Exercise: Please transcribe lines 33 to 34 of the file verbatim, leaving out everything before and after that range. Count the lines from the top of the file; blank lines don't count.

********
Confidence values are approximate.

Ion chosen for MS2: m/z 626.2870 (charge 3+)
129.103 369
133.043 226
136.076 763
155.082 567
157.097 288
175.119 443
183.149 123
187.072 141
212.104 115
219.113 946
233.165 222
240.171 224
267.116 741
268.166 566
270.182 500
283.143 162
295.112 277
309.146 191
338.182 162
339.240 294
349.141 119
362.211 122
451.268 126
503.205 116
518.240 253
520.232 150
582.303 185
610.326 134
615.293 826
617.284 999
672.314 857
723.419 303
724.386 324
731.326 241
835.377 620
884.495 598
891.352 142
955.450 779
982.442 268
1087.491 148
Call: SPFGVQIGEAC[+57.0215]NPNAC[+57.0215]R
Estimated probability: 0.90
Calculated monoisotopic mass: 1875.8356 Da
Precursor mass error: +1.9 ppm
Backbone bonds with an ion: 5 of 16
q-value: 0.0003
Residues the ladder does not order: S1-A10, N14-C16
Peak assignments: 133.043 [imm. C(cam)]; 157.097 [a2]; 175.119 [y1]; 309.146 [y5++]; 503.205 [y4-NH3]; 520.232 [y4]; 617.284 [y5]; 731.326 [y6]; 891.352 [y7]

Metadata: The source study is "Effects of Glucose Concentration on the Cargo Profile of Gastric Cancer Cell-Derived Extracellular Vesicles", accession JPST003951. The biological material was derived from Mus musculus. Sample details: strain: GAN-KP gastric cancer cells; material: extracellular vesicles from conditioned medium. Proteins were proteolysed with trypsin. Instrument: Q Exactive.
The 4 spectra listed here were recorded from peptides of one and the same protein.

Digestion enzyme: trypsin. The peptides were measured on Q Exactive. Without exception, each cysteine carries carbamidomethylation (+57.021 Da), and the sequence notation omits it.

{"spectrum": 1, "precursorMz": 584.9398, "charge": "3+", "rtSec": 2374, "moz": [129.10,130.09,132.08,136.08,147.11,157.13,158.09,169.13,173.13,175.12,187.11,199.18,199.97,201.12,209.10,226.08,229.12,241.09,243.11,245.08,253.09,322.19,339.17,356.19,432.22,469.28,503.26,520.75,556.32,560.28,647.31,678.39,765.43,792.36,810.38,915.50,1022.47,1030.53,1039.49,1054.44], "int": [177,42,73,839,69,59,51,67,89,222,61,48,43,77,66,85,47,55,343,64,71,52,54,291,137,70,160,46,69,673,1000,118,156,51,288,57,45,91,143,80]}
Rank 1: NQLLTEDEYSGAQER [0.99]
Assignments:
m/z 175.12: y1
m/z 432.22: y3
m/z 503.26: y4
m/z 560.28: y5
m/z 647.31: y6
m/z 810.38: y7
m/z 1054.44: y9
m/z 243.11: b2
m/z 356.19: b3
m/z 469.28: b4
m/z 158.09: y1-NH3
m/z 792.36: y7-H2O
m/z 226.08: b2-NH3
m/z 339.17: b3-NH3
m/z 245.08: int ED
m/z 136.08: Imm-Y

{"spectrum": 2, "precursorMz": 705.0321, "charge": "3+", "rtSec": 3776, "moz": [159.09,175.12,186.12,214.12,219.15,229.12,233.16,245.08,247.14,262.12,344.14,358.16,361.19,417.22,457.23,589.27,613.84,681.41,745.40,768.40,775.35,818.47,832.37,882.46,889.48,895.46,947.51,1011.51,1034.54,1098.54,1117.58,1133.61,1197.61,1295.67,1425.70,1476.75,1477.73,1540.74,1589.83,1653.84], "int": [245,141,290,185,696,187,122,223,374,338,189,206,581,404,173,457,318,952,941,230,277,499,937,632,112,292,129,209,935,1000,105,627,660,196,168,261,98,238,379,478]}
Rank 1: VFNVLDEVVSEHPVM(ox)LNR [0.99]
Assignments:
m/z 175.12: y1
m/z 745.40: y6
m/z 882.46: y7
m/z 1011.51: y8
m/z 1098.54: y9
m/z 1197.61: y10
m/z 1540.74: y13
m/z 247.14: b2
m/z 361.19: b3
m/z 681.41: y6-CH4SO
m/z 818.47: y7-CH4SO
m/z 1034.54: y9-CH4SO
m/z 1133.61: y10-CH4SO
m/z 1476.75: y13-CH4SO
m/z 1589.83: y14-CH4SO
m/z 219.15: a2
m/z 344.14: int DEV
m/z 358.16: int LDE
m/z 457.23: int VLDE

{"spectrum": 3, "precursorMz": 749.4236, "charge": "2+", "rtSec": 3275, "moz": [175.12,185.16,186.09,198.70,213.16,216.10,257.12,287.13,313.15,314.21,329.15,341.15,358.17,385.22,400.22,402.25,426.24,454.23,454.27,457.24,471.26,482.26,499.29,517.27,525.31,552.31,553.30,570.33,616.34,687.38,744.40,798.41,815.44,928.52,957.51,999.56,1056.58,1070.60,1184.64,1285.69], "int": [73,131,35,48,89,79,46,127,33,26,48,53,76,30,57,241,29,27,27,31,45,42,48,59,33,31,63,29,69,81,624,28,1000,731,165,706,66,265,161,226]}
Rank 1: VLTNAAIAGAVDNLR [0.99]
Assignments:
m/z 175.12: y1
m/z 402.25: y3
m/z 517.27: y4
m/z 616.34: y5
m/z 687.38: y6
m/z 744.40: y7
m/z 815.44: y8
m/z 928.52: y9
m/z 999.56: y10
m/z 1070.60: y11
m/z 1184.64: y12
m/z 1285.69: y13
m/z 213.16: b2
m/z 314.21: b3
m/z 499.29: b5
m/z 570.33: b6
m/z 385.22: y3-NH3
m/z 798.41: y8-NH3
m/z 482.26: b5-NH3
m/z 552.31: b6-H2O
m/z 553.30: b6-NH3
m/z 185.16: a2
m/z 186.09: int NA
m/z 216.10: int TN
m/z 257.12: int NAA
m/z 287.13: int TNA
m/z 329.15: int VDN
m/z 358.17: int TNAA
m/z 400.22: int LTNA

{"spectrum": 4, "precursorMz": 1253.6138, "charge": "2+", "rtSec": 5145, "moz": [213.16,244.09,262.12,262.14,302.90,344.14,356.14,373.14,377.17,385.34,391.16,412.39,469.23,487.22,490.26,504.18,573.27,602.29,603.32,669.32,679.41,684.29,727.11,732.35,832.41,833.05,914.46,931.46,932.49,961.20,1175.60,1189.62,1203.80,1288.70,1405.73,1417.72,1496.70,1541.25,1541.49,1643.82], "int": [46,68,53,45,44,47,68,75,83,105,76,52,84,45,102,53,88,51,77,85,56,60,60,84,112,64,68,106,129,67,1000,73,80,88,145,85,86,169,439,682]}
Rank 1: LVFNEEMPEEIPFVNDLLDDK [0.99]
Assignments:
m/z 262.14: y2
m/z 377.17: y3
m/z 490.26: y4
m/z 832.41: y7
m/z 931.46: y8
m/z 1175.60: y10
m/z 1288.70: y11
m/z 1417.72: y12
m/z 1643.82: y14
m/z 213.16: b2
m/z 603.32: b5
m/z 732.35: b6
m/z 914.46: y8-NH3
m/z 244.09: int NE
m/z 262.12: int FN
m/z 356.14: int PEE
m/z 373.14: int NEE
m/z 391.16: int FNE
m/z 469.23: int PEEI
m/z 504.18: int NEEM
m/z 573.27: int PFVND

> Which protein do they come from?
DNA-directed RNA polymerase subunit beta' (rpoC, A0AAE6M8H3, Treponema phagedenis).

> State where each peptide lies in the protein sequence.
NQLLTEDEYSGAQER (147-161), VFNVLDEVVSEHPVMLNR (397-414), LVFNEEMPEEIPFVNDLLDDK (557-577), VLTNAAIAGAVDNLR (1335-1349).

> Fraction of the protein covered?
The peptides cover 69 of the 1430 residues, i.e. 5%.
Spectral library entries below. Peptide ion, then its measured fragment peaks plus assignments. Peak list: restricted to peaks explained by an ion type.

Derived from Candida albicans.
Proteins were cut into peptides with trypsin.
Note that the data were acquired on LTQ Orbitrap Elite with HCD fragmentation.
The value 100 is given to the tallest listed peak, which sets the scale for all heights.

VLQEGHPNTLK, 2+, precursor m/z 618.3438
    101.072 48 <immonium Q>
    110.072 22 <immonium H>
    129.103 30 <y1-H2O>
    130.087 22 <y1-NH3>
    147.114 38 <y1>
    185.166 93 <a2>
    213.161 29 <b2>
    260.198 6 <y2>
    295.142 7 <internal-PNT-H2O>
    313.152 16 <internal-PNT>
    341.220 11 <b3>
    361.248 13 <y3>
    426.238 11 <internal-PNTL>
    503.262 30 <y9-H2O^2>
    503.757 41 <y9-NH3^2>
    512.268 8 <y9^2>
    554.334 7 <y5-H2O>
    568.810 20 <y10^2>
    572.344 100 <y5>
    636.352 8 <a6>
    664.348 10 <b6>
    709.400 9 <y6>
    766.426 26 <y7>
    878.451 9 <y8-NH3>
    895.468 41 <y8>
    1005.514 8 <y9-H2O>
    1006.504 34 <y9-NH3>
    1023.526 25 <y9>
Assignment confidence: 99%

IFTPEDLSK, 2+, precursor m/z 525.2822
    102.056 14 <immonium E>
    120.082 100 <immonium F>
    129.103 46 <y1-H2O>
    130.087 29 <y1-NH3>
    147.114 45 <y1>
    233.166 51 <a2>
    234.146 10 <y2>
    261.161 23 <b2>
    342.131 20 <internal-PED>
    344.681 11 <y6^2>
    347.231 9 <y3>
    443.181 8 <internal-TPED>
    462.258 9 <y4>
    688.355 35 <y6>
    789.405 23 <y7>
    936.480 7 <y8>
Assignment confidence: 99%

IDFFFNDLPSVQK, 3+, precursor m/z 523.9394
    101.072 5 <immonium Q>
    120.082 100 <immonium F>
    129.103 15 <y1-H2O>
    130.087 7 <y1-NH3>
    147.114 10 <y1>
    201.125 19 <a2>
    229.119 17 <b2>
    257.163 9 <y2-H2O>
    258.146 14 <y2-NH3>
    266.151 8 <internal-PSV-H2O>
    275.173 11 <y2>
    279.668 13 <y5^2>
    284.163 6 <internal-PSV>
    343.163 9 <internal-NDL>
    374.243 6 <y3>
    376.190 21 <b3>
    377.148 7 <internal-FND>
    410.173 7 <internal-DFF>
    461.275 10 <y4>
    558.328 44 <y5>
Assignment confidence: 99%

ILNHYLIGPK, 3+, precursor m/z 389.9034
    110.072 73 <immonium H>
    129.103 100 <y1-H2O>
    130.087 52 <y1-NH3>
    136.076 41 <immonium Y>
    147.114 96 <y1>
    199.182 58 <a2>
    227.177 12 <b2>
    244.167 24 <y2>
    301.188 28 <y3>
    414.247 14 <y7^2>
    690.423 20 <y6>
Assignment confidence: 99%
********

672.314 857
723.419 303